Taking a product or service to market is the final stage in a design-led innovation process, and can be just as creative as the earlier brainstorming and prototyping stages. This course will focus on how and why design plays a crucial role in the successful launching and marketing of any business. You will learn how to determine market “fit” and begin a relationship with your community of users or customers; how to monitor trends and cultural shifts that impact product design; and the importance of a well-designed brand strategy and how it is communicated through every touchpoint with customers. We will also cover how design relates to business models and why investors are increasingly attracted to design-led businesses. The overarching goal is to provide a solid understanding of design principles that can contribute to and influence every viable business.

        No previous business or design training is necessary.

        Christopher Ireland, Adjunct Professor, Design, California College of the Arts; Founder, Mix & Stir Studio

        Christopher Ireland is a co-author of China’s New Culture of Cool and Rise of the DEO: Leadership by Design. She advises early-stage startups and teaches entrepreneurship. Previously, she was CEO of Cheskin, a consultancy focused on design innovation that supported Microsoft, Intel, Pepsi, and Apple, among others. Ireland received an MBA from UCLA.

        Textbooks for this course:

        No required textbooks

        DOWNLOAD THE PRELIMINARY SYLLABUS » (subject to change)- See more at: https://continuingstudies.stanford.edu/courses/professional---personal-d...

        Design Implimentation

        Programming MAX: Structuring Interactive Software for Digital Arts

        Course Offered in Adaptive Mode, Enrollment Open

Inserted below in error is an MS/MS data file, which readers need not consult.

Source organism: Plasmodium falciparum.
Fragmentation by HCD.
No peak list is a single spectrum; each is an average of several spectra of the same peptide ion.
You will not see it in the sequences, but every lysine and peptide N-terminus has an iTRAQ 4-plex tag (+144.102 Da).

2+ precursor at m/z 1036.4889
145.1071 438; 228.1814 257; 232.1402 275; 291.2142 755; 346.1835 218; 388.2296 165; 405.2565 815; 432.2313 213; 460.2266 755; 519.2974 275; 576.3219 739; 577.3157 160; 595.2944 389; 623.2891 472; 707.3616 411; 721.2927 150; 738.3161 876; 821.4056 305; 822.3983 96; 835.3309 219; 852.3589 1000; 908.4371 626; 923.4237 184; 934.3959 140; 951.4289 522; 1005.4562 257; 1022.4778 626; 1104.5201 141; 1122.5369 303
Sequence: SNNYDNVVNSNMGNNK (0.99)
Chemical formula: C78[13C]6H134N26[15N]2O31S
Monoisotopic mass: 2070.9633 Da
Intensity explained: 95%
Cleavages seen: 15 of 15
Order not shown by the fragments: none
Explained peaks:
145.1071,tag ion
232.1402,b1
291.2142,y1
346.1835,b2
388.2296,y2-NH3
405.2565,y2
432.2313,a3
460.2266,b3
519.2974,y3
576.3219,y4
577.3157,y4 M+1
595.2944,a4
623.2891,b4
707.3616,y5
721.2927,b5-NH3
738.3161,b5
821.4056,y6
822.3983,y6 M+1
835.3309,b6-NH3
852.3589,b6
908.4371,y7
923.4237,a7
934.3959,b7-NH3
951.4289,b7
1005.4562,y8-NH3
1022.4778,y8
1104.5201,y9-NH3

COURSE DESCRIPTION

        Max is a powerful platform that accommodates and connects a wide variety of tools for sound, graphics, music and interactivity using a flexible patching and programming environment. Max allows most computer users to write a simple meaningful program within a few minutes, even with limited programming knowledge. But to do something more substantial it's necessary to approach Max as an actual programming language, by taking advantage of its various mechanisms for abstracting program elements into scalable, reusable components that can be combined in increasingly powerful ways.

        This class will not cover every single capability of the language, but instead will focus on key concepts and mechanisms that will allow for tremendous new freedom and possibilities in Max. The class will touch upon:

        • sound and movie playback
        • sound synthesis
        • sound and video effects processing
        • algorithmic composition
        • cross-modal mappings (e.g., video affecting audio and vice versa)
        • interactive control (e.g., from QWERTY keyboard, mouse, USB devices, Open Sound Control)

        Max programming, like most interesting topics, has deep aspects and shallow aspects. This course will largely focus on the deep aspects: principles, concepts, techniques, and theory. If you understand these underlying aspects, your capacity to create in Max will deepen exponentially.

        At the same time, this is not just a theory class. You will also create your own projects using Max. This course will teach the minimum you need to start working on assignments, but mostly I will teach you how to learn or look up the shallow knowledge on your own using Max’s built-in documentation, the Internet, and the Kadenze course forum, as well as how to program your own tests that answer specific questions or reveal potential bugs. Working in this way, you will also develop essential skills and habits that will develop confidence and self-sufficiency, and serve you in the future.

        Instructors

        Matthew Wright, Technical Director of CCRMA